[FOM] Formalization Thesis

James Hirschorn James.Hirschorn at univie.ac.at
Fri Jan 11 13:53:56 EST 2008

It has been pointed out in this thread that the FT is highly dependent on the 
choice of formal system(s). For example,

Vladimir Sazonov wrote:
> joeshipman at aol.com wrote:
> > I repeat my earlier challenge: can anyone who disputes Chow's
> > Formalization Thesis respond with a SPECIFIC MATHEMATICAL STATEMENT
> > which they are willing to claim is not, despite its expressiblity in
> > English text on the FOM discussion forum, "faithfully representable"
> > or "adequately expressible" as a sentence in the formal system ZFC?
> Let me replace "in the formal system ZFC" by "in a formal system".

And went on to give a compelling argument that if we allow "any formal system"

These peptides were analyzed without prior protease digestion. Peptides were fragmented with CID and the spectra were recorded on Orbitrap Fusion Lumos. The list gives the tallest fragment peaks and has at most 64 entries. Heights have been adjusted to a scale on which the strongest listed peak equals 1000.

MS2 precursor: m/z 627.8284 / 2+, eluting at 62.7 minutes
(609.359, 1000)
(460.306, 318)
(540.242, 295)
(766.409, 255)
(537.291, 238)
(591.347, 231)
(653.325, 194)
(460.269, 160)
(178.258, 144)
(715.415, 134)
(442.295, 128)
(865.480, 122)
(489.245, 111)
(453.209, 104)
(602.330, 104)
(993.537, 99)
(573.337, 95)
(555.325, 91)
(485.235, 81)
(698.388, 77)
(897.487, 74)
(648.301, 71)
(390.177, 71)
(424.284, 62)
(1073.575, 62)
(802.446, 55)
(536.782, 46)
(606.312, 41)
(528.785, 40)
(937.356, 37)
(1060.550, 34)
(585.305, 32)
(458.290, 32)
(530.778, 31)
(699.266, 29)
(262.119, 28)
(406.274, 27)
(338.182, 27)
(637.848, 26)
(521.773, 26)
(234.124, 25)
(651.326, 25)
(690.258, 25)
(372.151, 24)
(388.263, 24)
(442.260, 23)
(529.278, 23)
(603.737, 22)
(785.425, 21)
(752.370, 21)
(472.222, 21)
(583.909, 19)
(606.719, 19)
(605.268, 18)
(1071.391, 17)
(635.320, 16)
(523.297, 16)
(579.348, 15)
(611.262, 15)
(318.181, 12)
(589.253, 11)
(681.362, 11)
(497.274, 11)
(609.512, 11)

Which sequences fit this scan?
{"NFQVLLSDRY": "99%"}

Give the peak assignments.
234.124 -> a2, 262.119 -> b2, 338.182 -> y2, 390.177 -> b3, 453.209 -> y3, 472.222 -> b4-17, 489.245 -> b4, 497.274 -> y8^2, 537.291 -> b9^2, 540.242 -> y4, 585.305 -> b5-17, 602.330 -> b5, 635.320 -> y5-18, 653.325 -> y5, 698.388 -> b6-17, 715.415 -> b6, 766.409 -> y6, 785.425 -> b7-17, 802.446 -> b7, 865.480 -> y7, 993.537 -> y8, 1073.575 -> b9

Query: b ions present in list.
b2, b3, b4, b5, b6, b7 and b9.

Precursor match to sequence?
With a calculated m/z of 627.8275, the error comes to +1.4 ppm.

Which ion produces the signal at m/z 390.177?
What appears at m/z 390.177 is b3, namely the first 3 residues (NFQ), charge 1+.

in FT then it becomes a tautology. I find this very feasible, and it seems to 
be compatible with the Platonistic viewpoint (although I initially got the 
impression that it was not). 

I would suggest (perhaps this has already been suggested) FT(ZFC+LC) stating 
that every mathematical statement can be faithfully expressed in ZFC+A for 
some large cardinal axiom A that is believed to be consistent with ZFC. 

There is another possibly relevant issue which apparently has not been 
discussed in this thread. This is the duality between "set theoretic 
foundations" based on membership and "categorical foundations" based on form. 
The duality goes back to Cantor versus Zermelo, with Cantor expounding the 
latter. See for example the following paper by Lawvere including the 
commentary by McLarty:


Thus we could consider the dual thesis FT(CAT) stating that all mathematical 
statements can be faithfully formalized in category theory, i.e. a formal 
category theoretic system. Or perhaps this approach is known to be 

James Hirschorn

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